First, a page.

This paper investigates the nature of emotional experience in relation to the senses, and it defends the thesis that emotional experience is partly non-sensory. In §1 I introduce my reader to the debate. I reconstruct a position I call ‘restrictivism’ and motivate it as part of a reductive approach to mind’s place in nature. Drawing on intuitive but insightful remarks on the nature of sensation from Plato, I map out the conditions under which the restrictivist thesis is both substantive and (...)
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  30. Perceptual Attention and Reflective Awareness in the Aristotelian Tradition.Katerina Ierodiakonou - 2022 - In Caleb Cohoe (ed.), Aristotle's on the Soul: A Critical Guide. New York, NY: Cambridge University Press. pp. 174-194.
    The phenomenon of reflective awareness, i.e., perceiving that we perceive, has often been at the center of Aristotelian scholarship, whereas that of perceptual attention, i.e., focusing on something we perceive, has been much less studied. I examine in parallel the textual evidence for these phenomena and offer a concurrent analysis of them in order to understand better how Aristotle conceives them. I argue that the Aristotelian notion of the common sense lies at the basis of the explanation of perceptual attention (...)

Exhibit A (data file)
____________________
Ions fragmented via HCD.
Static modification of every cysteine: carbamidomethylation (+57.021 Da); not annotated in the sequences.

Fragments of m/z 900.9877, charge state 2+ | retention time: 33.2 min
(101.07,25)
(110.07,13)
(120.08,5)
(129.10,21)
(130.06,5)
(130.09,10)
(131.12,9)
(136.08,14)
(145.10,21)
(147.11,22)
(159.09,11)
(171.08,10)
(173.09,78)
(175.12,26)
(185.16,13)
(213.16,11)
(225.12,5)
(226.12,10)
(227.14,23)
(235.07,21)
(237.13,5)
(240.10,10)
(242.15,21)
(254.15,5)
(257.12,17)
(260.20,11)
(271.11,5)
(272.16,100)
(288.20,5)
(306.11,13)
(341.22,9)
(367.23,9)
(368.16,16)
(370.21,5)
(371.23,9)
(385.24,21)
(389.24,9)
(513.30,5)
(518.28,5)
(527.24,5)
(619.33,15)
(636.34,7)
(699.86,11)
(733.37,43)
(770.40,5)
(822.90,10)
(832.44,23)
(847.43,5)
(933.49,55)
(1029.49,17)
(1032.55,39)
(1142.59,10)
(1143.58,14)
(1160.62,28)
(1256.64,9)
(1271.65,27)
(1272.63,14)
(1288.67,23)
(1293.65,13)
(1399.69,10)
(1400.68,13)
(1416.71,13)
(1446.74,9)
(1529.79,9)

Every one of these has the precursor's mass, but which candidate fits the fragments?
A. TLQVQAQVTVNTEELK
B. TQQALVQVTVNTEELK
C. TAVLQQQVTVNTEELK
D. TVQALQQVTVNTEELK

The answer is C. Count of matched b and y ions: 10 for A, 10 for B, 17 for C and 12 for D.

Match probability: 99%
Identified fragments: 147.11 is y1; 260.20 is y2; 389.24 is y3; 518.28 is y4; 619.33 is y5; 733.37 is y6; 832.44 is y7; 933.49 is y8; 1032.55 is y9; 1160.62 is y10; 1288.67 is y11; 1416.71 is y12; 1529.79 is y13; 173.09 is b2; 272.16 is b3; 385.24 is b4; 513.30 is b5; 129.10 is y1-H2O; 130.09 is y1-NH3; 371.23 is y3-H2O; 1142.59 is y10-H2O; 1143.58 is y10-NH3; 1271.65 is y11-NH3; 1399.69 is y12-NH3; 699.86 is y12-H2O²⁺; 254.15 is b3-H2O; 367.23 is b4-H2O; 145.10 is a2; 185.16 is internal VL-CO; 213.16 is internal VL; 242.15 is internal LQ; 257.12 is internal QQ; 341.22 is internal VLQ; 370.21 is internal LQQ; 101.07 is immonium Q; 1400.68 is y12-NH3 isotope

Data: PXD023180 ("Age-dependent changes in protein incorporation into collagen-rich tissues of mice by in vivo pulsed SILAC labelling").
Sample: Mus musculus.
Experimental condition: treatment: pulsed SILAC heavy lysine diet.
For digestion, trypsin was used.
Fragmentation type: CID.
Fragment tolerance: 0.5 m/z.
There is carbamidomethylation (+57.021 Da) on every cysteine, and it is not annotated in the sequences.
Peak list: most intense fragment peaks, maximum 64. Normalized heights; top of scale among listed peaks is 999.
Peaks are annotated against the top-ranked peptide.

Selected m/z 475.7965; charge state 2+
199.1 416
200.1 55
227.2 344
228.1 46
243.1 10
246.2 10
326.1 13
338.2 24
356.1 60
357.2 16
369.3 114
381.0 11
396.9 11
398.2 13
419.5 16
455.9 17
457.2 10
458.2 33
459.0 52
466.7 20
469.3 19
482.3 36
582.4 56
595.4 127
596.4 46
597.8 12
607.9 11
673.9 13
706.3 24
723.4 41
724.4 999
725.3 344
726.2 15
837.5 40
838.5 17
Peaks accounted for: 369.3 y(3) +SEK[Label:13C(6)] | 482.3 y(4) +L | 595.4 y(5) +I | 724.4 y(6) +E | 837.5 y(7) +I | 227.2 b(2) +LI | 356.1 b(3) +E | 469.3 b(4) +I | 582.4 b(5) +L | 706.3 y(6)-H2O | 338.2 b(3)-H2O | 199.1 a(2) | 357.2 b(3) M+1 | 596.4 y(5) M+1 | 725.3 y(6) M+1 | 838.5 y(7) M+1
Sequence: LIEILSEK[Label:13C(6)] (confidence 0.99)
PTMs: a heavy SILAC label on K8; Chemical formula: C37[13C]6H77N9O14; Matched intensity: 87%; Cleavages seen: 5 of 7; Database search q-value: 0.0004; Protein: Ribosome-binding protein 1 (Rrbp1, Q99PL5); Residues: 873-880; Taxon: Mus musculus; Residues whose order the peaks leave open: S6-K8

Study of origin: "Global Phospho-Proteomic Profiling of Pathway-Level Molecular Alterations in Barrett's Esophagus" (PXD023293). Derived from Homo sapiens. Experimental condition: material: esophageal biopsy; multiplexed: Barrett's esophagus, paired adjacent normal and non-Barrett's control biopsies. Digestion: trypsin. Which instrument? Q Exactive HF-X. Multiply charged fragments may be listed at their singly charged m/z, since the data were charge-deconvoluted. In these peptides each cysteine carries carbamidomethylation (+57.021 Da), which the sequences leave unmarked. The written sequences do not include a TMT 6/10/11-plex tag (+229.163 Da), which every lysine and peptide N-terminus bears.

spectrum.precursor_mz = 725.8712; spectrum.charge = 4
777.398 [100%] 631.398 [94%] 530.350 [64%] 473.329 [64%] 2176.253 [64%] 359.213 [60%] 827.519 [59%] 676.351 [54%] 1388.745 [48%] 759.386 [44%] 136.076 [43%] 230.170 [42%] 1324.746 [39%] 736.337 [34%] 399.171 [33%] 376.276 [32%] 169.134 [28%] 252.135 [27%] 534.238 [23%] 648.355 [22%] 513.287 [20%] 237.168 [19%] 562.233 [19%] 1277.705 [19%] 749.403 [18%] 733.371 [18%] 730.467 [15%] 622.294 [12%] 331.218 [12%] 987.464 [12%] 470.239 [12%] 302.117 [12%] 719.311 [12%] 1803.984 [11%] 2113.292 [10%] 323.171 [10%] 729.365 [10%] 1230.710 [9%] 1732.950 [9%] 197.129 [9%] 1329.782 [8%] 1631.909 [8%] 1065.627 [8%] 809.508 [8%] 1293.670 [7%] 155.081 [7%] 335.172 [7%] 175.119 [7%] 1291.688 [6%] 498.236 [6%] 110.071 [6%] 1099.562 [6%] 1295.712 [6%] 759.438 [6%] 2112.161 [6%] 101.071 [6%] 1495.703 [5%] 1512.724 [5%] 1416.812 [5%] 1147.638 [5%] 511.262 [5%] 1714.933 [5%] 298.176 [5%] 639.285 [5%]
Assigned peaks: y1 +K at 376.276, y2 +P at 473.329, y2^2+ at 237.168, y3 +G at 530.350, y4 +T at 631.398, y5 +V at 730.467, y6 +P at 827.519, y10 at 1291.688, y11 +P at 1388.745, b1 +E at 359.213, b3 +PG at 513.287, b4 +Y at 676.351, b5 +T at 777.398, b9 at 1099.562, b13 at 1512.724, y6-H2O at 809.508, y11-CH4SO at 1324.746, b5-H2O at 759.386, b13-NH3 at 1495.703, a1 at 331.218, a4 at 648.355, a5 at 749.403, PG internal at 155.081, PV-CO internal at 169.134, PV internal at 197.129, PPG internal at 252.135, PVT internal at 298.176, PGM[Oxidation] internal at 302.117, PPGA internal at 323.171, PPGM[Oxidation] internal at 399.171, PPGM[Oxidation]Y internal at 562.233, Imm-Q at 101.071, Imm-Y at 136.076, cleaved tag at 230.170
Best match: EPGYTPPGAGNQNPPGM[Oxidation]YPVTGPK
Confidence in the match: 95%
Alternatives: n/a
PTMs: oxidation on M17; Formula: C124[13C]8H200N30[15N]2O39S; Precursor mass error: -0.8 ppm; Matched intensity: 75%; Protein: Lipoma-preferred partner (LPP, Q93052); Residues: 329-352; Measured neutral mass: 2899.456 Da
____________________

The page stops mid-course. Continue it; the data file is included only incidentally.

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  31. "How to Think Several Thoughts at Once: Content Plurality in Mental Action".Antonia Peacocke - 2022 - In Michael Brent & Lisa Miracchi Titus (eds.), Mental Action and the Conscious Mind. New York, NY: Routledge. pp. 31-60.
    Basic actions are those intentional actions performed not by doing any other kind of thing intentionally. Complex actions involve doing one kind of thing intentionally by doing another kind of thing intentionally. There are both basic and complex mental actions. Some complex mental actions have a striking feature that has not been previously discussed: they have several distinct contents at once. This chapter introduces and explains this feature, here called “content plurality.” This chapter also argues for the philosophical significance of (...)